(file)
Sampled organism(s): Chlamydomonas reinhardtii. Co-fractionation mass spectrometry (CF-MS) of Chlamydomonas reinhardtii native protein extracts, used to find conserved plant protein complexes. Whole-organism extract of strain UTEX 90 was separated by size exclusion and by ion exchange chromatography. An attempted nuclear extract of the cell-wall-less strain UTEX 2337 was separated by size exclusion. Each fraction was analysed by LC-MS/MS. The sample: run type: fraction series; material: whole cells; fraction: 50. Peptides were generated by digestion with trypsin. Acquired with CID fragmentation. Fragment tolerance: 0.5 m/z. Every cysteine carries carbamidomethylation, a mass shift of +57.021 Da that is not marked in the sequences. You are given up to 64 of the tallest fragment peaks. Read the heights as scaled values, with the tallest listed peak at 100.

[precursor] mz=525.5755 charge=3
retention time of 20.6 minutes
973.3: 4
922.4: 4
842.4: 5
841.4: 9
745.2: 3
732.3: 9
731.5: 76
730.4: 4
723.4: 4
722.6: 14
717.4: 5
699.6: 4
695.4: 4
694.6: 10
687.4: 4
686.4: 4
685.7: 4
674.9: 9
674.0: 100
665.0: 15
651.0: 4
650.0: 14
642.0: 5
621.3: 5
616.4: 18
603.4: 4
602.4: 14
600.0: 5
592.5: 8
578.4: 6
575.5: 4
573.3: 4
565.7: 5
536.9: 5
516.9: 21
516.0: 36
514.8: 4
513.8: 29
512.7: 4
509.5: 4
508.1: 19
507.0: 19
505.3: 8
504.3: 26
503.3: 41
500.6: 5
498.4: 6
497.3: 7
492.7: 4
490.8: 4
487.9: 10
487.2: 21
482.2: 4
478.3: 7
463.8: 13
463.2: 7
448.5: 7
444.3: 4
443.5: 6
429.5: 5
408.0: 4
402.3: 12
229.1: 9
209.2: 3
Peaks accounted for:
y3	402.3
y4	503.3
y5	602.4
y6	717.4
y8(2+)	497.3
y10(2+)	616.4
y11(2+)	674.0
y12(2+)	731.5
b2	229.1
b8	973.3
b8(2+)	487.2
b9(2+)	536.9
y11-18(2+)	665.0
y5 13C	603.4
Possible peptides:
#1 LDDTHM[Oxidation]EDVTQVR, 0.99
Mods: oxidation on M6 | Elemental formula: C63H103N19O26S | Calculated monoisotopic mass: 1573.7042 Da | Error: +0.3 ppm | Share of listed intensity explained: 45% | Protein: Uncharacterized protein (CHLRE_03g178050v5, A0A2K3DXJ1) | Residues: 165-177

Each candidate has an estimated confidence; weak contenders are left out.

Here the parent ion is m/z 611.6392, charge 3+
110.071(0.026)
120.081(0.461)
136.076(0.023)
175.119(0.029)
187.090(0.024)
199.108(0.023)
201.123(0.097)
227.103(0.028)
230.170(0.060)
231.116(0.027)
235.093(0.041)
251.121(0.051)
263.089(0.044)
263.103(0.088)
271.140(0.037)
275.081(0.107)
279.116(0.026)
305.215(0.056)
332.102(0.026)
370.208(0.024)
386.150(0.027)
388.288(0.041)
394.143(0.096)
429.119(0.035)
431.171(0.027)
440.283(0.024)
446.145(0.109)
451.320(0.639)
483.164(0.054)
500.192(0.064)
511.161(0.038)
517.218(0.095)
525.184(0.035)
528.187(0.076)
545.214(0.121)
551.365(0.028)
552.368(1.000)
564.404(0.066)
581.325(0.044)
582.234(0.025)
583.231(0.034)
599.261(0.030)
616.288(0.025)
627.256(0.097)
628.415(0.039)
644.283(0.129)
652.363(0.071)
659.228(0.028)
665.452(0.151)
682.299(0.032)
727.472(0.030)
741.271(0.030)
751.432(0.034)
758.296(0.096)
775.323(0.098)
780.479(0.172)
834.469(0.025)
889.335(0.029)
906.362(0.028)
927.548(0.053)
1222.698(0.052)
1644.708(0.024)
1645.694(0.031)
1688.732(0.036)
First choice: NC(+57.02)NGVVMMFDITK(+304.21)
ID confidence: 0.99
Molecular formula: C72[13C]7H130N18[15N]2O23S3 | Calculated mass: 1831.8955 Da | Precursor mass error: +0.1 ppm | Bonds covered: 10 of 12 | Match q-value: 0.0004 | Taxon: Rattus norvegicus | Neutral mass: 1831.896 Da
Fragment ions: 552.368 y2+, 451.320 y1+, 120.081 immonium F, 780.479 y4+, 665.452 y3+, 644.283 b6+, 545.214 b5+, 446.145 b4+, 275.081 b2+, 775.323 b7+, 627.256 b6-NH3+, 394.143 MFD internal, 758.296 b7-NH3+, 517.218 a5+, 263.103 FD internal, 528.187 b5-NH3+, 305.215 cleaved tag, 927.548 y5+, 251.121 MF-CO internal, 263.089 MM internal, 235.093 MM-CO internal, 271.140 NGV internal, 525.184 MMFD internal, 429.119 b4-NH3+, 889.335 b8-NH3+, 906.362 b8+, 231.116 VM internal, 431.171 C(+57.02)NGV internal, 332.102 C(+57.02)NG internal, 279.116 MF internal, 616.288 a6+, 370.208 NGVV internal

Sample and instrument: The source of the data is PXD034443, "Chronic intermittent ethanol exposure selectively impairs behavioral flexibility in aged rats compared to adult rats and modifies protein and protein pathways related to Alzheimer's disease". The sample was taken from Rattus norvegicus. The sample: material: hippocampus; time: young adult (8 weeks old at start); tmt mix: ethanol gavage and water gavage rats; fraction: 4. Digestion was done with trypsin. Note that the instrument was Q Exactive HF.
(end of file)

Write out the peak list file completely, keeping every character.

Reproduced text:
Sampled organism(s): Chlamydomonas reinhardtii. Co-fractionation mass spectrometry (CF-MS) of Chlamydomonas reinhardtii native protein extracts, used to find conserved plant protein complexes. Whole-organism extract of strain UTEX 90 was separated by size exclusion and by ion exchange chromatography. An attempted nuclear extract of the cell-wall-less strain UTEX 2337 was separated by size exclusion. Each fraction was analysed by LC-MS/MS. The sample: run type: fraction series; material: whole cells; fraction: 50. Peptides were generated by digestion with trypsin. Acquired with CID fragmentation. Fragment tolerance: 0.5 m/z. Every cysteine carries carbamidomethylation, a mass shift of +57.021 Da that is not marked in the sequences. You are given up to 64 of the tallest fragment peaks. Read the heights as scaled values, with the tallest listed peak at 100.

[precursor] mz=525.5755 charge=3
retention time of 20.6 minutes
973.3: 4
922.4: 4
842.4: 5
841.4: 9
745.2: 3
732.3: 9
731.5: 76
730.4: 4
723.4: 4
722.6: 14
717.4: 5
699.6: 4
695.4: 4
694.6: 10
687.4: 4
686.4: 4
685.7: 4
674.9: 9
674.0: 100
665.0: 15
651.0: 4
650.0: 14
642.0: 5
621.3: 5
616.4: 18
603.4: 4
602.4: 14
600.0: 5
592.5: 8
578.4: 6
575.5: 4
573.3: 4
565.7: 5
536.9: 5
516.9: 21
516.0: 36
514.8: 4
513.8: 29
512.7: 4
509.5: 4
508.1: 19
507.0: 19
505.3: 8
504.3: 26
503.3: 41
500.6: 5
498.4: 6
497.3: 7
492.7: 4
490.8: 4
487.9: 10
487.2: 21
482.2: 4
478.3: 7
463.8: 13
463.2: 7
448.5: 7
444.3: 4
443.5: 6
429.5: 5
408.0: 4
402.3: 12
229.1: 9
209.2: 3
Peaks accounted for:
y3	402.3
y4	503.3
y5	602.4
y6	717.4
y8(2+)	497.3
y10(2+)	616.4
y11(2+)	674.0
y12(2+)	731.5
b2	229.1
b8	973.3
b8(2+)	487.2
b9(2+)	536.9
y11-18(2+)	665.0
y5 13C	603.4
Possible peptides:
#1 LDDTHM[Oxidation]EDVTQVR, 0.99
Mods: oxidation on M6 | Elemental formula: C63H103N19O26S | Calculated monoisotopic mass: 1573.7042 Da | Error: +0.3 ppm | Share of listed intensity explained: 45% | Protein: Uncharacterized protein (CHLRE_03g178050v5, A0A2K3DXJ1) | Residues: 165-177

Each candidate has an estimated confidence; weak contenders are left out.

Here the parent ion is m/z 611.6392, charge 3+
110.071(0.026)
120.081(0.461)
136.076(0.023)
175.119(0.029)
187.090(0.024)
199.108(0.023)
201.123(0.097)
227.103(0.028)
230.170(0.060)
231.116(0.027)
235.093(0.041)
251.121(0.051)
263.089(0.044)
263.103(0.088)
271.140(0.037)
275.081(0.107)
279.116(0.026)
305.215(0.056)
332.102(0.026)
370.208(0.024)
386.150(0.027)
388.288(0.041)
394.143(0.096)
429.119(0.035)
431.171(0.027)
440.283(0.024)
446.145(0.109)
451.320(0.639)
483.164(0.054)
500.192(0.064)
511.161(0.038)
517.218(0.095)
525.184(0.035)
528.187(0.076)
545.214(0.121)
551.365(0.028)
552.368(1.000)
564.404(0.066)
581.325(0.044)
582.234(0.025)
583.231(0.034)
599.261(0.030)
616.288(0.025)
627.256(0.097)
628.415(0.039)
644.283(0.129)
652.363(0.071)
659.228(0.028)
665.452(0.151)
682.299(0.032)
727.472(0.030)
741.271(0.030)
751.432(0.034)
758.296(0.096)
775.323(0.098)
780.479(0.172)
834.469(0.025)
889.335(0.029)
906.362(0.028)
927.548(0.053)
1222.698(0.052)
1644.708(0.024)
1645.694(0.031)
1688.732(0.036)
First choice: NC(+57.02)NGVVMMFDITK(+304.21)
ID confidence: 0.99
Molecular formula: C72[13C]7H130N18[15N]2O23S3 | Calculated mass: 1831.8955 Da | Precursor mass error: +0.1 ppm | Bonds covered: 10 of 12 | Match q-value: 0.0004 | Taxon: Rattus norvegicus | Neutral mass: 1831.896 Da
Fragment ions: 552.368 y2+, 451.320 y1+, 120.081 immonium F, 780.479 y4+, 665.452 y3+, 644.283 b6+, 545.214 b5+, 446.145 b4+, 275.081 b2+, 775.323 b7+, 627.256 b6-NH3+, 394.143 MFD internal, 758.296 b7-NH3+, 517.218 a5+, 263.103 FD internal, 528.187 b5-NH3+, 305.215 cleaved tag, 927.548 y5+, 251.121 MF-CO internal, 263.089 MM internal, 235.093 MM-CO internal, 271.140 NGV internal, 525.184 MMFD internal, 429.119 b4-NH3+, 889.335 b8-NH3+, 906.362 b8+, 231.116 VM internal, 431.171 C(+57.02)NGV internal, 332.102 C(+57.02)NG internal, 279.116 MF internal, 616.288 a6+, 370.208 NGVV internal

Sample and instrument: The source of the data is PXD034443, "Chronic intermittent ethanol exposure selectively impairs behavioral flexibility in aged rats compared to adult rats and modifies protein and protein pathways related to Alzheimer's disease". The sample was taken from Rattus norvegicus. The sample: material: hippocampus; time: young adult (8 weeks old at start); tmt mix: ethanol gavage and water gavage rats; fraction: 4. Digestion was done with trypsin. Note that the instrument was Q Exactive HF.